In the time of the ancient Greeks, a slave was not regarded as a person. The ancients believed that a slave had neither free will nor any claim to justice.
The early Greeks and Romans did not believe that a slave possessed the capacity for virtue. Plato believed that slavery was a natural institution. He reasoned that since nature ordained that some would rule and some would serve, slaves were just ordained by God to serve. According to Roman law, a slave was not a person, but an object or thing. Thank God, we don't live in a society like that today.
However, hundreds of years ago, blacks in America were enslaved as the property of wealthy landowners. As a result, they were not at liberty to make decisions regarding their lives. This lack of freedom was so unbearable for many that they risked their lives in attempts to escape to freedom.
Upon her successful arrival in the free North, fugitive slave Harriet Tubman remarked, "I looked at my hands to see if I was the same person now that I was free. There was such a glory over everything; the sun come like gold through the trees and over the fields, and I felt like I was in heaven."
Although legalized slavery has long been abolished, many people remain enslaved even today. Enslaved to fear, worry, alcohol, culture, dead-end jobs, drugs, infidelity, poverty, peer pressure, selfishness and the like. Author Chuck Swindoll gives the following analogy: "Every day another runaway tries to throw off the shackles of an intolerable life and make a dash for freedom. The alcoholic drinks until all the pain is left behind. The adulterous spouse runs from a dying marriage into a lover's waiting arms. The depressed executive slams the door of communication and flees to a world of silence."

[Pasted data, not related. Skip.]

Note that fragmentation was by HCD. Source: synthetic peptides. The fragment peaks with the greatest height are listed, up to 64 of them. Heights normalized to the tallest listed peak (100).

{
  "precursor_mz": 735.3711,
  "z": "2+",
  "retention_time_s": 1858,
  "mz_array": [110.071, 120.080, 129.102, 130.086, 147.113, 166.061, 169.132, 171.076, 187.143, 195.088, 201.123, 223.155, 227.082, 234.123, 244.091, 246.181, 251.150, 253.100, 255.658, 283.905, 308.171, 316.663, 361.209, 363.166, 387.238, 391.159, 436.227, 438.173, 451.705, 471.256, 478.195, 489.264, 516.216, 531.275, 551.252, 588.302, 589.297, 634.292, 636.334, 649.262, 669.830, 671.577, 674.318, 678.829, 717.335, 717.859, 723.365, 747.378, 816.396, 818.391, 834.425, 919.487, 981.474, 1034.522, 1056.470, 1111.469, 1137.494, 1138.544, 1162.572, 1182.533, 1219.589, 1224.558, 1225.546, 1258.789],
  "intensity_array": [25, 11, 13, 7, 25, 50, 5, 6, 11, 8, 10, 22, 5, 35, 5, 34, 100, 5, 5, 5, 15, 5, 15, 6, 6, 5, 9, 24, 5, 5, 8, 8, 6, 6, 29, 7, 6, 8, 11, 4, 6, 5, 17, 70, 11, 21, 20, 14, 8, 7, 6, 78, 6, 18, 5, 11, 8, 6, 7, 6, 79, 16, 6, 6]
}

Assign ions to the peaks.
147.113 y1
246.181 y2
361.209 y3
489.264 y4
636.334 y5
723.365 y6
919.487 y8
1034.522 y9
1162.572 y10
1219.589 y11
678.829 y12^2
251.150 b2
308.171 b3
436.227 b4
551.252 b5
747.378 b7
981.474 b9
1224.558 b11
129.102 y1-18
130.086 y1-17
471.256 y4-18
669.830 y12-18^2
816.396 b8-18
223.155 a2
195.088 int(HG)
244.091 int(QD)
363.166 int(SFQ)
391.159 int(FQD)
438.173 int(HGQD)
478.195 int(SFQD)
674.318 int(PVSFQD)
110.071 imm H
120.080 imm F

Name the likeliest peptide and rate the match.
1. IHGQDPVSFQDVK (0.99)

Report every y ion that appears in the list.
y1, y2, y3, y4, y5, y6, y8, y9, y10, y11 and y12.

Every Christian was once a slave, shackled by a sinful habit or lifestyle that kept him bound to the evils of a dark world. As a result, he ran away from God, following his own path instead of God's. As Isaiah wrote: "All of us, like sheep have gone astray. Each of us has turned to his own way." (Isaiah 53:6). But because Christ pleaded our case to a greater master, we are no longer bound, but free (I Timothy 2:5). With his blood, he posted the "bail" for our sins; he bought our freedom.
Upon experiencing life as a free woman, Harriet Tubman felt like a new person, and she wanted to share that feeling with others. As a fugitive, she returned to the South 19 times to help lead more than 300 slaves to freedom.
When we, as Christians, experience newness of life (2 Corinthians 5:17), we too should desire to share the gift of salvation with others who are still enslaved to sin.
The Rev. Johnny R. Allen is pastor of Sharon Baptist Church.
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